However, that's not the end of the story. Doc continues to teach me lessons. Doc was, in my mind, a giant of judo
. He truly was a pair of shoulders that I felt I stood on throughout my adult judo career. However, today I am not doing judo any more, cycling is my passion. Not only do I take part in cycling, I passionately campaign to make it safer. So how does Doc's legacy help with my cycle campaigning?
I have been lucky. I have come along at a time when campaigning is getting easy. I helped to organise Pedal on Parliament at a time when the media were starting to look positively at cycling, when politicians were starting to realise that cycling could be a realistic solution to many of Scotland's ills, and when people were starting to look for an alternative to the often soul destroying daily grind to work in a car. I'm not saying that it is certain that POP will succeed in making Scotland a cycle friendly nation, far from it, there is much work and campaigning to be done. It is, however, just a much better environment to campaign in now.
My experience with Doc taught me that Pedal on Parliament only exists because of the tireless, thankless work that many campaign groups and individuals have done before. Without their hard work and dedication when the media was anti cyclist and when politicians thought that cycling had had it's day, is far more impressive that anything that POP has or probably ever will deliver. To all of those groups, many of whom are still working away in the background, I have the utmost respect for. I'm almost certain I would not have had the energy and determination that they have had over the years.
In the world of cycle campaigning my personal aproach focuses on raising awareness of issues publicly, being honest about where we are now, and what needs to be done, and I attempt to put external pressure on politicians. In fact I have found that politicians understand and often appreciate the need for such approaches to campaigning. How else would they know that people care about cycling if we didn't have 3000 people out on the streets or cyclists sending letters to them?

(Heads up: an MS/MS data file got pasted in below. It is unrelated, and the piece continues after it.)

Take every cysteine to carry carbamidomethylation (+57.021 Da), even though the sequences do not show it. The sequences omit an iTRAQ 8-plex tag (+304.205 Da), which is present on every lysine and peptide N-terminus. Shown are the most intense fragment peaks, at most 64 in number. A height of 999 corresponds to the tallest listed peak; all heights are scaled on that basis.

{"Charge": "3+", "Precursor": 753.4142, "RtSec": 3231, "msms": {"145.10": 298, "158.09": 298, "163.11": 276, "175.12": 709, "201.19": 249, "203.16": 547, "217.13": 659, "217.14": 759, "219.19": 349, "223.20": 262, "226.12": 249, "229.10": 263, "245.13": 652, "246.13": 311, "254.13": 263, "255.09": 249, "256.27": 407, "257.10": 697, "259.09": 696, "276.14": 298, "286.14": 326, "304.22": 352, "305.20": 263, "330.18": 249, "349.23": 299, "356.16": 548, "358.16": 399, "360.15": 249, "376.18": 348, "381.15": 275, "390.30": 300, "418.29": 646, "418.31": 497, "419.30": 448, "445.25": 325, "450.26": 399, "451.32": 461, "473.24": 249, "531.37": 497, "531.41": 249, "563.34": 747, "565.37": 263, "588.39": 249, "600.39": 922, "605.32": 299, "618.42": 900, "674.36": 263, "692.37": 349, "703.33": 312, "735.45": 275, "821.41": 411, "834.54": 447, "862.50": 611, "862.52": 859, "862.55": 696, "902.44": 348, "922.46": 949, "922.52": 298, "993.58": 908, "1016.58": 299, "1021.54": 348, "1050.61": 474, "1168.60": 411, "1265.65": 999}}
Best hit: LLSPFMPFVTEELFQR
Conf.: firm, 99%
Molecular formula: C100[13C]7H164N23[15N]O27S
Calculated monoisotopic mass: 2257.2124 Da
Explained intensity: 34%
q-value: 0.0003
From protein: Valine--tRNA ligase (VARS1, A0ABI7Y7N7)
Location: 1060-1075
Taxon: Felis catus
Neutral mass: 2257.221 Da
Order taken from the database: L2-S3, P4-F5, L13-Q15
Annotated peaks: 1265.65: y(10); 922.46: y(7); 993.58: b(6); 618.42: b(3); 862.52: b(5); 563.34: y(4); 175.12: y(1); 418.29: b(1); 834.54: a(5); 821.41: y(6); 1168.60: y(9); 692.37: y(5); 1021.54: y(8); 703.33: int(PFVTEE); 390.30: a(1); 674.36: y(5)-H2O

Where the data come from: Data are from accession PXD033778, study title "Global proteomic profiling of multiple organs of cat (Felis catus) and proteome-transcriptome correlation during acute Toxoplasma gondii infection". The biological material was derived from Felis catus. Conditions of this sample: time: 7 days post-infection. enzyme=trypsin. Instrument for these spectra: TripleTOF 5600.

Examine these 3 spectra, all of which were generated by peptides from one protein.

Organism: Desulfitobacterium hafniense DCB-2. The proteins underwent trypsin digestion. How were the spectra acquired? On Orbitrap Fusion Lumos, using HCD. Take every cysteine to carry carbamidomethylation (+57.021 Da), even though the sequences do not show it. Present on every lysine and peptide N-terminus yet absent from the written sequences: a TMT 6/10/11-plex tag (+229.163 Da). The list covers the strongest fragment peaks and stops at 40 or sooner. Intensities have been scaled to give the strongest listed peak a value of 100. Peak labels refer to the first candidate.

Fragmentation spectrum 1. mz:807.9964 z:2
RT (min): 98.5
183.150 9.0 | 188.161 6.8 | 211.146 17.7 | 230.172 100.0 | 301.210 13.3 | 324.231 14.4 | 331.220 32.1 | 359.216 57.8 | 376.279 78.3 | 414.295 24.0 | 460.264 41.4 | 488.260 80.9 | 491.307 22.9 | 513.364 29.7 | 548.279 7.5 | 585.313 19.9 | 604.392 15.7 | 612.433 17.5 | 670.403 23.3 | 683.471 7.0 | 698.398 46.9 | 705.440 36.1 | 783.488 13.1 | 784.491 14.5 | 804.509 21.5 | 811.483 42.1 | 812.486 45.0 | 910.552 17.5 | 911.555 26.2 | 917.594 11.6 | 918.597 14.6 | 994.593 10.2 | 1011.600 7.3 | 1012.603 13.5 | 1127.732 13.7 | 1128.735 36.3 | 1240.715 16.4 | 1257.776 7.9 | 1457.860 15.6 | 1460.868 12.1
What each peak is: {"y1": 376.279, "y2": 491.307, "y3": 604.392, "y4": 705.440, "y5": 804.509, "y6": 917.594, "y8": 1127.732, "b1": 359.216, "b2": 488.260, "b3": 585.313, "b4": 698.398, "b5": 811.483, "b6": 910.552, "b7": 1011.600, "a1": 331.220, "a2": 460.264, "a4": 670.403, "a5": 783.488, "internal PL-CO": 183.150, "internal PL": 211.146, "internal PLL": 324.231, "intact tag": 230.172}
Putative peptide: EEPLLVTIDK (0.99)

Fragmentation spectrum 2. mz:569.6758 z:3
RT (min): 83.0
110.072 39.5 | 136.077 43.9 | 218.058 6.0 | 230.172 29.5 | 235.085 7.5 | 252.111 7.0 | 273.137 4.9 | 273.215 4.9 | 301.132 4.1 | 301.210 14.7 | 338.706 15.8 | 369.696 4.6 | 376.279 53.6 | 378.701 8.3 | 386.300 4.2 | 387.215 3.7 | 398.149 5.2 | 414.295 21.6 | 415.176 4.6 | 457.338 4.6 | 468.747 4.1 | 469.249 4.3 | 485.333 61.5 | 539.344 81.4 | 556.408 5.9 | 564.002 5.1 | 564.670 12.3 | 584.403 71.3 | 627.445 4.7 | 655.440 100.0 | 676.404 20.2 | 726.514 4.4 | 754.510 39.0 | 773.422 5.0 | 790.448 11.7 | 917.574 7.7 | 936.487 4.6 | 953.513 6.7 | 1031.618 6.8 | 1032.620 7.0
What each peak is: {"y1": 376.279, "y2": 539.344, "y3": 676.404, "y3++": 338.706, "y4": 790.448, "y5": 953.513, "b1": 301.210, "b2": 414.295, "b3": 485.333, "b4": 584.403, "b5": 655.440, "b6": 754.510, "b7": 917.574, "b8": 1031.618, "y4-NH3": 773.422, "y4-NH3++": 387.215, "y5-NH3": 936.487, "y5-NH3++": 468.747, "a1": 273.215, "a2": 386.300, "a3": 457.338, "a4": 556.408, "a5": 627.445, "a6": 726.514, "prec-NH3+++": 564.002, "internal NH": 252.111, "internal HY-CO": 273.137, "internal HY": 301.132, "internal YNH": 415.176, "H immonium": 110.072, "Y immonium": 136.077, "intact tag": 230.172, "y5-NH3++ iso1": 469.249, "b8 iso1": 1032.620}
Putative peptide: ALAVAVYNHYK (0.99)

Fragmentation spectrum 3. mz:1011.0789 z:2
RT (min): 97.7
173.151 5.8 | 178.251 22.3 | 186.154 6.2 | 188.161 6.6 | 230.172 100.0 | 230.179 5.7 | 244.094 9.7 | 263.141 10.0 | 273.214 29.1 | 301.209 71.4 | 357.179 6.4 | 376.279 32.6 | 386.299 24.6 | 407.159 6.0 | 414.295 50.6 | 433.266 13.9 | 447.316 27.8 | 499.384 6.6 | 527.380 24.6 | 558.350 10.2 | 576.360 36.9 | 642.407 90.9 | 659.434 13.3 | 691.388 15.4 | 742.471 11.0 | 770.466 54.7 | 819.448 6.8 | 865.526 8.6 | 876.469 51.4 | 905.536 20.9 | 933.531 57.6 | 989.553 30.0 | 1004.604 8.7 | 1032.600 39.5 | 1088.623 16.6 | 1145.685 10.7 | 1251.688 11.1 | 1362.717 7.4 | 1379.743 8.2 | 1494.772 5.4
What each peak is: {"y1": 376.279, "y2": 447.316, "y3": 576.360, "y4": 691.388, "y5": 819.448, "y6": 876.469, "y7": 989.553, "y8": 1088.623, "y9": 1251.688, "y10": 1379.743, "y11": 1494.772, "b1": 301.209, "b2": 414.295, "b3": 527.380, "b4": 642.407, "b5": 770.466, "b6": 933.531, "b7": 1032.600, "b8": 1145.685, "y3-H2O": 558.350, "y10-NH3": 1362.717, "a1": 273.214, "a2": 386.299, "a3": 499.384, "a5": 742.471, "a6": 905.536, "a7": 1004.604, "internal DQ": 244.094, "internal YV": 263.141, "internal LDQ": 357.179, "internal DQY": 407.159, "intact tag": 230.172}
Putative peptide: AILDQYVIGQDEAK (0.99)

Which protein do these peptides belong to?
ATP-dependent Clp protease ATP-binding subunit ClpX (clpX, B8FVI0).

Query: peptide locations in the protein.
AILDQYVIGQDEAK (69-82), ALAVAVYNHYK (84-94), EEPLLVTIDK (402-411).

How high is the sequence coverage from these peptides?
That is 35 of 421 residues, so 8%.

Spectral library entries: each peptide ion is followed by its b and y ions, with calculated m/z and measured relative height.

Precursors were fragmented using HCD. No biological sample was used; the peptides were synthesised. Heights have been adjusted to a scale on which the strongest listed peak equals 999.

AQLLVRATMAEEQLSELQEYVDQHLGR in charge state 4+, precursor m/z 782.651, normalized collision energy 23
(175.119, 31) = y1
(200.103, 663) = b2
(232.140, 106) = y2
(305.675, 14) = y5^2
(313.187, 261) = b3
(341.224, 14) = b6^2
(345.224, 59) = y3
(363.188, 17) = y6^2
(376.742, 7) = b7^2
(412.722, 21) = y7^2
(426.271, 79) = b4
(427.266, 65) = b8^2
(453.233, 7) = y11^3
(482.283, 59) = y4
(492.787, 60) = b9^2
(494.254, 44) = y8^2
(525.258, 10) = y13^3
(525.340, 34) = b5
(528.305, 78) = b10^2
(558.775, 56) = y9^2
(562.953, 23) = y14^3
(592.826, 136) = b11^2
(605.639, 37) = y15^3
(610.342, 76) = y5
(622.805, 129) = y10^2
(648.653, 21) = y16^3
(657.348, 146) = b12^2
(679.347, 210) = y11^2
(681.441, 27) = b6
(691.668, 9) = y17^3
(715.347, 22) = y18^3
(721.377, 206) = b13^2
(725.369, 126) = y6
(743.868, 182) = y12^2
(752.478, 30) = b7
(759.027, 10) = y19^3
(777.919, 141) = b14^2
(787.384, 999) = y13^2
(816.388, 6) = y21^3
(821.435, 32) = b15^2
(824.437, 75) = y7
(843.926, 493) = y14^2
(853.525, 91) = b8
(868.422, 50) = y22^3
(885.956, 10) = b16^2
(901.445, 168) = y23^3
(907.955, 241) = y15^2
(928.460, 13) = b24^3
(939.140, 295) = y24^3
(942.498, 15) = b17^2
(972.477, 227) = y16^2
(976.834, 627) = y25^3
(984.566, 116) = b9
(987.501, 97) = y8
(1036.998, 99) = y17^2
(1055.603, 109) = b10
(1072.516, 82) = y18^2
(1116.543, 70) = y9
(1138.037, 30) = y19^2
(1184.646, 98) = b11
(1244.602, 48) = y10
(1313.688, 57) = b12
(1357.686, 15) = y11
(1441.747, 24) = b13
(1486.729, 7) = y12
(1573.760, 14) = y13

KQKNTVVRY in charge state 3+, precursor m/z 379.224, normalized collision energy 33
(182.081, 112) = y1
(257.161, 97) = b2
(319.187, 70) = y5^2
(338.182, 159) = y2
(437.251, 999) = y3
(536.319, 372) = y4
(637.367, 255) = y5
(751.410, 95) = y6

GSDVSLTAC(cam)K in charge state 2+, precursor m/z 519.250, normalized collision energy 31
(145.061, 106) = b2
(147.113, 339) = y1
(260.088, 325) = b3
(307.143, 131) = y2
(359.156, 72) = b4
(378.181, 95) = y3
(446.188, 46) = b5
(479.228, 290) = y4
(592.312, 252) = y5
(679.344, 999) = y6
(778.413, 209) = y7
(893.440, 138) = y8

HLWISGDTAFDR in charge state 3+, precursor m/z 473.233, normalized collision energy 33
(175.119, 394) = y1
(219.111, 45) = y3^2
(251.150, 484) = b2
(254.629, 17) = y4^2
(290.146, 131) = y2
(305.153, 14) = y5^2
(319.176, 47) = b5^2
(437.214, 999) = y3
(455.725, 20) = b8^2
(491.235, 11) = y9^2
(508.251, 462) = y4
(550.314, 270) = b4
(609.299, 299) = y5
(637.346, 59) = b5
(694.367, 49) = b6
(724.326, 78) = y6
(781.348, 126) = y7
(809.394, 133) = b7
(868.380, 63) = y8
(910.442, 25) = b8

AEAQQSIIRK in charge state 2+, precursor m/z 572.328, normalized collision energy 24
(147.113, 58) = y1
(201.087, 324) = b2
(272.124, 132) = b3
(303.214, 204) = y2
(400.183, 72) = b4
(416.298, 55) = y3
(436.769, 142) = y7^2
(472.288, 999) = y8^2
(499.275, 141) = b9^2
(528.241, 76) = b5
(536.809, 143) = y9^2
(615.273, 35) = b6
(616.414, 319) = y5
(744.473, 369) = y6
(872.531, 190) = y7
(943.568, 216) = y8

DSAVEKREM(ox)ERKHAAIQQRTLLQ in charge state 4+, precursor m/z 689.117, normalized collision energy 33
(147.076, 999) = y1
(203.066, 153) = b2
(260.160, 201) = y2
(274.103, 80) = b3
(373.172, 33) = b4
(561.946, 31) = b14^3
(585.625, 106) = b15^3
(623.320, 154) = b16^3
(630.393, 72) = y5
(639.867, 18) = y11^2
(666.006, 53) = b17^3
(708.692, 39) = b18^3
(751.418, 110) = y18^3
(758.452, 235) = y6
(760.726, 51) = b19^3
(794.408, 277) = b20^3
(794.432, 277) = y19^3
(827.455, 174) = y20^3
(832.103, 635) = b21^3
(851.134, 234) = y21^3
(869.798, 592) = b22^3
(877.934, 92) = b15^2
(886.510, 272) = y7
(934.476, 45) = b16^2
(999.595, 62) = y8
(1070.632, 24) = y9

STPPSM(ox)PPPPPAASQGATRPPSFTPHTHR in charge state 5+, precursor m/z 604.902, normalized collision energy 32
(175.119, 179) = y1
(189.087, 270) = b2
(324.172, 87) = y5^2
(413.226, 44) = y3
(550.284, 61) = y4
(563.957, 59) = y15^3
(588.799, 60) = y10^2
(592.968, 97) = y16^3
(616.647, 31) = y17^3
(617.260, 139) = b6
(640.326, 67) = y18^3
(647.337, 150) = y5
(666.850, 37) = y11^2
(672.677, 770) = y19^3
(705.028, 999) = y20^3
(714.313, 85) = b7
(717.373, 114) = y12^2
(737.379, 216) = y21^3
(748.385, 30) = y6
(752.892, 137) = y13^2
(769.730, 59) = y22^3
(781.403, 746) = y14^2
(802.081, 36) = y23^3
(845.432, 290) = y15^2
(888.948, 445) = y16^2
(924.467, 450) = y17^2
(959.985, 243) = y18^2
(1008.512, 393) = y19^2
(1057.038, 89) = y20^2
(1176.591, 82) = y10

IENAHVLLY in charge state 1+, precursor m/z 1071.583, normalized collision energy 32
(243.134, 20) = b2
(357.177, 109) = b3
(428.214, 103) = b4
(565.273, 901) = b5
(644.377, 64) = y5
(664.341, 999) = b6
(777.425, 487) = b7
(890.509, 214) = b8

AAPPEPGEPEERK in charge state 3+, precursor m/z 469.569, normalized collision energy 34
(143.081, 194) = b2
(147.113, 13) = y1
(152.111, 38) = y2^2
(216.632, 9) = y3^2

Not everyone agrees with my approach of course. Some prefer to work
within and to build from the bottom up. Whilst I certainly respect that
opinion, and I agree that we have needed in the past and continue to
need a bottom up approach, I think new opportunities, both nationally and
locally have arisen. I think we should focus on and push strongly for a step change in
the attitude towards cycling and cycle infrastructure funding.
This has to happen both locally and nationally.
In judo I didn't always agree with Doc. He would on occasion suggest a
move or a technique to me that I didn't think would suit. He wasn't
always right (and neither was I!). That, of course, in no way affected
the respect I felt for Doc. Likewise, because I don't always agree with other approaches to campaigning, does not in any way detract for the respect I have for them. We need people to keep plugging away at the coal face.
However, if we don't reach for the stars, we'll never get to Mars, and so it is with campaigning.
We are at a critical time in the growth and maturity of cycling as transport. We owe it to the giants, past and present to ensure that we do everything we can now to make cycling safe for all. We must grasp the opportunity whilst we have it.
We owe it to the real campaigning hard men.
In Memory of David (Doc) Campbell. My thoughts are with his family at this time.